The forgotten Syria meant thousands of political prisoners packed for decades inside the darkness of prisons and detention centers. It meant disappearances that left families without even a death certificate. It meant the tears of mothers and wives waiting since the 1980s for their sons and husbands to return, even if wrapped in a shroud. It meant daily humiliation, absolute silence and the ubiquity of fear. It meant networks of corruption and nepotism, a decaying bureaucracy and a security apparatus operating without control or accountability. It meant the marginalization of politics, the taming of the judiciary, the suffocation of civil society and the crushing of any opposition.

A terrifying slogan, “Our Leader Forever Is President Hafez al-Assad,” emblazoned at the entrance to every city, and on public buildings, told Syrians that history ended at their country’s frontiers.

History did not end, of course, and occasionally it peeked in on Syrian life. But the regime buried its head in the sand, living the delusion that it could keep history out — if only it abused its people enough. This happened in the 1980s, with the bloody massacres in Hama. It happened in the early 1990s, after the Soviet bloc collapsed while the Syrian regime kept its one-party state. It happened in 2000, with the death of Hafez al-Assad and the transfer of power through inheritance — as if the regime could defeat even the certainty of death. And it happened in the year that followed, when the Damascus Spring was buried alive, its most prominent activists arrested after they called for Syria and its new president to turn the page and proceed toward democracy.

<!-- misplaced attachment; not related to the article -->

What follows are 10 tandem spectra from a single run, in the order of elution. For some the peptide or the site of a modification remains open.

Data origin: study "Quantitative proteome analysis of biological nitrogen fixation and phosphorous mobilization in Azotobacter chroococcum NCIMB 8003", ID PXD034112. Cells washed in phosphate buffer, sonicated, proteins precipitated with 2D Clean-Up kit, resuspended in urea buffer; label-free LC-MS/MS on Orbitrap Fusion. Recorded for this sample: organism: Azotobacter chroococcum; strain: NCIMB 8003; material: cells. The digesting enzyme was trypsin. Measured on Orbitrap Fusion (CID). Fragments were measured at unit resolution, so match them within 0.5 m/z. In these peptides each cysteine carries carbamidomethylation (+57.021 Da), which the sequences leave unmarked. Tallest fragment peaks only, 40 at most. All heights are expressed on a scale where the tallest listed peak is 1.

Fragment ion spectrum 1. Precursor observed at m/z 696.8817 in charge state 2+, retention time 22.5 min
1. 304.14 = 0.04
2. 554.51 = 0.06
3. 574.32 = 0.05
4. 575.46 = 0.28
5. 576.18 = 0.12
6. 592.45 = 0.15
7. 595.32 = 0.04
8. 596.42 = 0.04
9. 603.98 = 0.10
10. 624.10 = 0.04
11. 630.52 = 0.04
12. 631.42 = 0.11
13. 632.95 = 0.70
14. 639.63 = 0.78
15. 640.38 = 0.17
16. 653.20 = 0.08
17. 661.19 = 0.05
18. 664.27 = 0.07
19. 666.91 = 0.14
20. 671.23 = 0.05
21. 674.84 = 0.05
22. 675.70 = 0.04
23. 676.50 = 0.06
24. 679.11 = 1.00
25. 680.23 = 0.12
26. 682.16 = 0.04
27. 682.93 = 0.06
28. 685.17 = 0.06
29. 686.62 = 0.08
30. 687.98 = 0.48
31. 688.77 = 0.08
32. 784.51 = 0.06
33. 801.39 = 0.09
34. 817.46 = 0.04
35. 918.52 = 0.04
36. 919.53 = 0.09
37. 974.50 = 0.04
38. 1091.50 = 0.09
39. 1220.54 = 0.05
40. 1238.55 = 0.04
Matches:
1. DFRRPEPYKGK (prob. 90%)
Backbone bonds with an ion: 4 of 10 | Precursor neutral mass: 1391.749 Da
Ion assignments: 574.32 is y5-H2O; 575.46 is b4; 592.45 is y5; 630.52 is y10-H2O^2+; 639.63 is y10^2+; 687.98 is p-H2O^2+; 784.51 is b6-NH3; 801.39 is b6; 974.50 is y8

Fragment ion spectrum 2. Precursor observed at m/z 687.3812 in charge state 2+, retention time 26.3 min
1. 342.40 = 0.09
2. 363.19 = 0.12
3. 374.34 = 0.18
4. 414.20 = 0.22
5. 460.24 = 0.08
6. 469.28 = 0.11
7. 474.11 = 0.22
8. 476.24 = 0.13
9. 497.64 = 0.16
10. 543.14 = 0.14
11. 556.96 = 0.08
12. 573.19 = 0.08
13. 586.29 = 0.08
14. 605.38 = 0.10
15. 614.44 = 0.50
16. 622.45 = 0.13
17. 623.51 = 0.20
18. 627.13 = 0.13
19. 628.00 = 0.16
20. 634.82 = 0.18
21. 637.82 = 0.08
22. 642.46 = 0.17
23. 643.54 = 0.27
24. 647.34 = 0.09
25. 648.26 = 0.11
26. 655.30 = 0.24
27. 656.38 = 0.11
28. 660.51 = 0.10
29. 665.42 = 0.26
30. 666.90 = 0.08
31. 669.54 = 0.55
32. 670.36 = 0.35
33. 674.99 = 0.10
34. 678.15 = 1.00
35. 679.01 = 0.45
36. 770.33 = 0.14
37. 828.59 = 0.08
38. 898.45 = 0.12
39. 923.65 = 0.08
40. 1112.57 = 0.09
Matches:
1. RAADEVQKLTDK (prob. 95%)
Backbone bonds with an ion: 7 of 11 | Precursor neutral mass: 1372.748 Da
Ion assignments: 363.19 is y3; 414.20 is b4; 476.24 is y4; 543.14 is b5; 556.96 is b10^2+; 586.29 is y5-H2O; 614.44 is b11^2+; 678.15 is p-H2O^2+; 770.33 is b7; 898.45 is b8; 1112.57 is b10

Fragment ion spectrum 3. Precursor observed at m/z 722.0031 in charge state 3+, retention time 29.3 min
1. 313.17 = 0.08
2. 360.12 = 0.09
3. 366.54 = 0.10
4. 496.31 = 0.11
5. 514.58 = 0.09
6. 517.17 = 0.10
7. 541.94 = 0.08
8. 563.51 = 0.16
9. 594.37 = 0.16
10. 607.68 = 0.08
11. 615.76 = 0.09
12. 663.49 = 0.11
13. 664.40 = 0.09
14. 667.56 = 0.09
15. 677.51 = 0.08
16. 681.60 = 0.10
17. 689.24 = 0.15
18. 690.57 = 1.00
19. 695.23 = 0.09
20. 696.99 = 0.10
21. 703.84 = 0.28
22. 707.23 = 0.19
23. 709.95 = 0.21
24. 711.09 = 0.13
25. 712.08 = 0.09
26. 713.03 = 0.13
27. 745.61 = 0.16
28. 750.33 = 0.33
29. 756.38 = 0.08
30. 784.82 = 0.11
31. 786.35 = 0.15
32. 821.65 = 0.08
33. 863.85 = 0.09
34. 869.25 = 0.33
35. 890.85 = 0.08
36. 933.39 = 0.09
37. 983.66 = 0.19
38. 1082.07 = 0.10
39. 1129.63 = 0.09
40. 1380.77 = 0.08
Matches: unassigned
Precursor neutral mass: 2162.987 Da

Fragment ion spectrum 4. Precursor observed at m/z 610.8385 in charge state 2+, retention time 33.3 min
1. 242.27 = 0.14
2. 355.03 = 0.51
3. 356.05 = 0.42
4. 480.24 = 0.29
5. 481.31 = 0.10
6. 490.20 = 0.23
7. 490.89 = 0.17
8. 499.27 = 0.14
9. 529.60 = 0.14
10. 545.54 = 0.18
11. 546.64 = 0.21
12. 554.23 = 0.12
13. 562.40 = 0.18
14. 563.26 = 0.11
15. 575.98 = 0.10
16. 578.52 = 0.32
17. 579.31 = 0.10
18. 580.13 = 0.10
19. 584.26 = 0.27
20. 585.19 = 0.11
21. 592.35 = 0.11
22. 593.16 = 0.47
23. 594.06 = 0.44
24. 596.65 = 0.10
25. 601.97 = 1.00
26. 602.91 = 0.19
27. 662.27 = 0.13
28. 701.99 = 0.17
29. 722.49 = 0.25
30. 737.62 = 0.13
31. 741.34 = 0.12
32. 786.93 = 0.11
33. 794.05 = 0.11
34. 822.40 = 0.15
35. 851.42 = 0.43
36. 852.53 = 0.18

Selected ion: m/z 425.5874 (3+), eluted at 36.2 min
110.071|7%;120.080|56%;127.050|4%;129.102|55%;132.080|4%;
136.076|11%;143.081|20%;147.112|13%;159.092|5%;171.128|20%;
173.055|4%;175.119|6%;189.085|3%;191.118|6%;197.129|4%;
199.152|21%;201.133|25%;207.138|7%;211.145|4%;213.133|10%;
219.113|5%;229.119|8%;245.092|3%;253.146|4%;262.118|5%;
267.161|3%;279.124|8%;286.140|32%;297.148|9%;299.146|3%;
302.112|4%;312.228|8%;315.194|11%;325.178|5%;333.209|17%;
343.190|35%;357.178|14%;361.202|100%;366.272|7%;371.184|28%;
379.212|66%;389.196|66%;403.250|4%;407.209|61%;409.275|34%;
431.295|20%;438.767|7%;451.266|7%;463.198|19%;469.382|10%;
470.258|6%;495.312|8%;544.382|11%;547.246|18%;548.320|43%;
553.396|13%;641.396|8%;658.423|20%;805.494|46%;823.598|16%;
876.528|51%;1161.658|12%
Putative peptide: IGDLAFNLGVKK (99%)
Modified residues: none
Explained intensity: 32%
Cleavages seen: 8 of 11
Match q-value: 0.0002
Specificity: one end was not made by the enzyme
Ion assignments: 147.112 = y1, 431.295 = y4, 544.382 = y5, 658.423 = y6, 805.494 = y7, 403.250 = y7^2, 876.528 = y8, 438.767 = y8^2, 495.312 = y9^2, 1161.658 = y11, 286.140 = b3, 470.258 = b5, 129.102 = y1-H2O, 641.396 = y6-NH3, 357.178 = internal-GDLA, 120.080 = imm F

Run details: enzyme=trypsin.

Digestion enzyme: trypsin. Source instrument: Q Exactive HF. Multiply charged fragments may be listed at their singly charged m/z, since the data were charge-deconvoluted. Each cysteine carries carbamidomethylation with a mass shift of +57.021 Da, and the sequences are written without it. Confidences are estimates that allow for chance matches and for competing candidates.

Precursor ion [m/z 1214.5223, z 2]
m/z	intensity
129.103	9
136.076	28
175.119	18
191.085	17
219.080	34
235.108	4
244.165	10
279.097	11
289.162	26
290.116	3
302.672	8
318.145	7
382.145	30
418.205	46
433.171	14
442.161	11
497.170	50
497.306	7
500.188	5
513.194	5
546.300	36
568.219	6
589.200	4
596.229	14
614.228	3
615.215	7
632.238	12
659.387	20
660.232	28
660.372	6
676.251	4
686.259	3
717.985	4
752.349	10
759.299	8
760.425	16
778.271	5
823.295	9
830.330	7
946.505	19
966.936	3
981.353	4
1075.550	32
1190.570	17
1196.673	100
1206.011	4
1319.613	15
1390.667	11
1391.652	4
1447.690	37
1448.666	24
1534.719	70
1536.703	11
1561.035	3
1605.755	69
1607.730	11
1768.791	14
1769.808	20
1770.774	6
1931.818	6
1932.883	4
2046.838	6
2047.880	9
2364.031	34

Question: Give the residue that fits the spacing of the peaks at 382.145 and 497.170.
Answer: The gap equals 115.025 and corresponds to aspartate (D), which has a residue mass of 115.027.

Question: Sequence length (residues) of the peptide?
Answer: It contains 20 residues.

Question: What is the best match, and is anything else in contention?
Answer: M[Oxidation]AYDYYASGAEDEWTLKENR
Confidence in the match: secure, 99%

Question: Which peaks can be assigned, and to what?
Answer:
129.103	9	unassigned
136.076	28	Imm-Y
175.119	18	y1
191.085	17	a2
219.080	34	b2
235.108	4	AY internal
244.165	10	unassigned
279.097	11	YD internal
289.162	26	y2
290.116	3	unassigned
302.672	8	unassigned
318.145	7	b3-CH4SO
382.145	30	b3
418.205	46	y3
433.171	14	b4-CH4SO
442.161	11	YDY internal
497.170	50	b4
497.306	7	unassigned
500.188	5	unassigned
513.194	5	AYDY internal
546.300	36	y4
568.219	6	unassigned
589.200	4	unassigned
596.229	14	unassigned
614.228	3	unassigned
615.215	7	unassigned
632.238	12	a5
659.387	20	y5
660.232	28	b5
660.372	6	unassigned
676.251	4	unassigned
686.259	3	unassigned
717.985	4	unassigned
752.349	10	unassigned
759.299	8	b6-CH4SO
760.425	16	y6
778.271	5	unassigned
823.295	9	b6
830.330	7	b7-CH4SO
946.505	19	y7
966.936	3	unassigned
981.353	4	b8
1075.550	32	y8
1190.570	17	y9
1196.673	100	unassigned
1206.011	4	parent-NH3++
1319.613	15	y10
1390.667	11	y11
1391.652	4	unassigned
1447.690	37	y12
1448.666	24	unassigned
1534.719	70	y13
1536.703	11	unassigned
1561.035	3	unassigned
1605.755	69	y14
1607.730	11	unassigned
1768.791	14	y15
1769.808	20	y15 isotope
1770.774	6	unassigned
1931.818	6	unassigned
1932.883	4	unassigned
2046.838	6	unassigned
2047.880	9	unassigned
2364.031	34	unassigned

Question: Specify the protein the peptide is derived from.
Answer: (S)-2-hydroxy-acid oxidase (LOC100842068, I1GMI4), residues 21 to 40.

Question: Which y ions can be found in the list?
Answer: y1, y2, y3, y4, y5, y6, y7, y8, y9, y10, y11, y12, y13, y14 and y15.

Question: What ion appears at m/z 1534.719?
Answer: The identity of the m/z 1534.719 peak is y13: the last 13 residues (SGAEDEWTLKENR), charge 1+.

All through the past four decades, the regime refused to introduce any serious political reform. But meanwhile Syria witnessed great demographic, economic and social transformation. The population became larger and younger; today, more than half of all Syrians are not yet 20 years old. Enormous rural migration to the cities fueled a population explosion at the outskirts of Damascus and Aleppo. With unemployment widespread, wealth became concentrated more tightly in the hands of a small class of regime members and their cronies.